Students form perceptions about mathematics by the kinds of tasks you ask them to do (Hiebert et al.,1997). If you simply ask your students to perform routine exercises based on the topic that you just taught the, they think maths is all about following procedures. If you want your students to think maths is more about solving problems for which they have no prescribed method to employ (Van de Walle, 2013) then they need to spend most of their time solving problems. The same applies to you!
In our examples, you will be given a task to think about. You should now answer the task on your own and then think about how your pupils might try to approach the task themselves. The more ways you can think of the better. It is an important lesson to learn, there are usually many ways of solving a problem and it is important to encourage your pupils to think for themselves!
We suggest that you use your problem solving notebook for these tasks.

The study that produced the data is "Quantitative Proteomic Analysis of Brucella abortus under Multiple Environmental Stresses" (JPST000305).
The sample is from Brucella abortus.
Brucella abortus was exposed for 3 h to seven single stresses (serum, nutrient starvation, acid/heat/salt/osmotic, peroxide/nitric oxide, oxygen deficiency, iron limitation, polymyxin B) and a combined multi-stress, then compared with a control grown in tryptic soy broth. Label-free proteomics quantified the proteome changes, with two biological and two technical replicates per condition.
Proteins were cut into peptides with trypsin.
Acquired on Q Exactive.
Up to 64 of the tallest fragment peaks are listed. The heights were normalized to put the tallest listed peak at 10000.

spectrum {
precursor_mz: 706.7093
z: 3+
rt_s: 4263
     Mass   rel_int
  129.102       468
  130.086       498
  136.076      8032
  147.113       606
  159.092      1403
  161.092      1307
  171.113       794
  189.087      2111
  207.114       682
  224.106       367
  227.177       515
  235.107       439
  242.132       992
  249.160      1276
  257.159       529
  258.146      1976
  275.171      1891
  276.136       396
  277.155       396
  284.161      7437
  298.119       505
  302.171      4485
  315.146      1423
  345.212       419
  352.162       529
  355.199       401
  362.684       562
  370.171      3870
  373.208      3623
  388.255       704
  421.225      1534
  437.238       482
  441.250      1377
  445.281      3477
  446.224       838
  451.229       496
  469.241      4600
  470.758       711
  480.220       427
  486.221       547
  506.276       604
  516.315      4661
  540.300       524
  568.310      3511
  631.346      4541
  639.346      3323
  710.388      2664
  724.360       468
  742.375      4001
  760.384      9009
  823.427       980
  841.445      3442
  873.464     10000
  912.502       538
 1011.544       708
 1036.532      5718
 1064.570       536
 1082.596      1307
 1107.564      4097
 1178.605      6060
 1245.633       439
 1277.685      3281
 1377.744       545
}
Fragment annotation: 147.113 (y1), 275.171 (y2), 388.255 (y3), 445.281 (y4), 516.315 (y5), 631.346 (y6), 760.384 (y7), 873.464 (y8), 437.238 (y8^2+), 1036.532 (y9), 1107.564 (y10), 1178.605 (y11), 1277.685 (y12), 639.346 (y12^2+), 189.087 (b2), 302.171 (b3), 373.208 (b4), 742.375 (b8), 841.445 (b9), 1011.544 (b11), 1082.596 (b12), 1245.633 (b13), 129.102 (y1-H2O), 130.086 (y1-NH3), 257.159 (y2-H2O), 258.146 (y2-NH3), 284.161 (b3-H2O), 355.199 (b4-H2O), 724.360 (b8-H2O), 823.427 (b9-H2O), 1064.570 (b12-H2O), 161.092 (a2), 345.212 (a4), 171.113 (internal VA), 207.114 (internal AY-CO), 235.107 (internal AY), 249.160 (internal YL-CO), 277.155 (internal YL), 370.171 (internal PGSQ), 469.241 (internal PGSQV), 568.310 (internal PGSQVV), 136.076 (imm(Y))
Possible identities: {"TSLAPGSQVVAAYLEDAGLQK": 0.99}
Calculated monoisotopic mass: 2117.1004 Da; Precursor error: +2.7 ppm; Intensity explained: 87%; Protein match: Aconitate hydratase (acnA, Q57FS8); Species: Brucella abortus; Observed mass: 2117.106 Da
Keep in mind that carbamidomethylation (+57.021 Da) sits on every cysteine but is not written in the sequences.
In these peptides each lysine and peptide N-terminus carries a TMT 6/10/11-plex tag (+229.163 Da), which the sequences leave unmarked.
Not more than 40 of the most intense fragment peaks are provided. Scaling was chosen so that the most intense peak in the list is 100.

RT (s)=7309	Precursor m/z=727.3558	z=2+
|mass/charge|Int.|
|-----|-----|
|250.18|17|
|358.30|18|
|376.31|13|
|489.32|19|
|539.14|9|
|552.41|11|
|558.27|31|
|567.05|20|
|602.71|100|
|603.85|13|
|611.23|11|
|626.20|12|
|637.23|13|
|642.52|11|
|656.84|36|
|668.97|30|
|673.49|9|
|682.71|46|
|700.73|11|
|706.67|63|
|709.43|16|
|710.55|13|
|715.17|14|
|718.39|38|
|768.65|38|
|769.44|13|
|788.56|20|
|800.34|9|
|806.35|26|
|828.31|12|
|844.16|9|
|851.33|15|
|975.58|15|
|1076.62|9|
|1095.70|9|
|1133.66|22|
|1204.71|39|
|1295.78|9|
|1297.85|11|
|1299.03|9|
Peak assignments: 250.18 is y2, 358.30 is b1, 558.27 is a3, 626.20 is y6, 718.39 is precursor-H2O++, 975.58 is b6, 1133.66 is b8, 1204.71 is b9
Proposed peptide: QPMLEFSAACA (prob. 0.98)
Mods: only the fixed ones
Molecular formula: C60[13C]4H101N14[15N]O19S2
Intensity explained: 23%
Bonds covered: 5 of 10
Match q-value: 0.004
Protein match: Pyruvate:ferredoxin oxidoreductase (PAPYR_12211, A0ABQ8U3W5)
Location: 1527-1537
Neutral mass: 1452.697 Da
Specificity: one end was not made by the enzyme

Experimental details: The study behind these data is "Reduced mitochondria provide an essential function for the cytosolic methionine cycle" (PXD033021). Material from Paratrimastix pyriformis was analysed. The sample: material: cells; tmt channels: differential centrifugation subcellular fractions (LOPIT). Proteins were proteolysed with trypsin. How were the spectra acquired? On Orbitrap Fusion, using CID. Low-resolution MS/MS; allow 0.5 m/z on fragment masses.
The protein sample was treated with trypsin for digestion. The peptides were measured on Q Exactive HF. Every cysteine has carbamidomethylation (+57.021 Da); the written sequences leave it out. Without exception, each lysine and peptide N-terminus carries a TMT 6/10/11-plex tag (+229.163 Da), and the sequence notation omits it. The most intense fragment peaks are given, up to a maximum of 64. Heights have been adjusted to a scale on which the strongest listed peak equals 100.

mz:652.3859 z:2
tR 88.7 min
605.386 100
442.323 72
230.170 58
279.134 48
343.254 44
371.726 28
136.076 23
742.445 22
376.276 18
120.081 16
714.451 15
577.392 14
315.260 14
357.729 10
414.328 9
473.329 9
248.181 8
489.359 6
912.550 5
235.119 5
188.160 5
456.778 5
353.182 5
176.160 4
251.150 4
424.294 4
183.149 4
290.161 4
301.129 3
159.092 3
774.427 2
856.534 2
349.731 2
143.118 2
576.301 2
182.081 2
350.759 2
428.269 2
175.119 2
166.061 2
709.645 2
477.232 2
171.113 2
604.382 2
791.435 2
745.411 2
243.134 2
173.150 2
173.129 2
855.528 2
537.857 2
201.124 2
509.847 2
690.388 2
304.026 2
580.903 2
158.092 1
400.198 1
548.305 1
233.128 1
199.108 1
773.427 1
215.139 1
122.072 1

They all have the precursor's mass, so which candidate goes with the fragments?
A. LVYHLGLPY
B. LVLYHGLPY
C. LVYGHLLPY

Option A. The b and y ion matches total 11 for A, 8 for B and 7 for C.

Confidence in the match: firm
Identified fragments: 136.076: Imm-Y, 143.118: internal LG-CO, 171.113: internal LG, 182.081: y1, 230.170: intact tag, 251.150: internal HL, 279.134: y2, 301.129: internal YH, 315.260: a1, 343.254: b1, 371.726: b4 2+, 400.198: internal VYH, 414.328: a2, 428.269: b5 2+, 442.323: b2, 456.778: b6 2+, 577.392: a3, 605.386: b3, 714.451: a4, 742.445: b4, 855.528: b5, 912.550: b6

For each task, include the task, your own solution strategies and any ideas you had so that you can refer to them later in group discussion. Also include a section on possible methods your pupils might use – the more the better.
Finally think about where this question might fit in your scheme of work. Remember it is meant to introduce new learning, so make it clear what you think this might be.
Task 1 – This is shape 3 (Year 7+)
Task 2 – And the winner is … (Year 6+)
Task 3 – The marble problem (Year 9+)
Task 4 – A square problem (Year 7+)
Task 5 – One up one down (Year 5+)
Task 6 – Making a difference (Year 2+)
Task 7 – Equal teams (Year 5+)
Task 8 – Missing fractions (Year 6+)
Task 9 – Odd one out (Year 5+)
Task 10 – Hot shot (KS4/5)
Task 11 – Lots! (Ks4/5)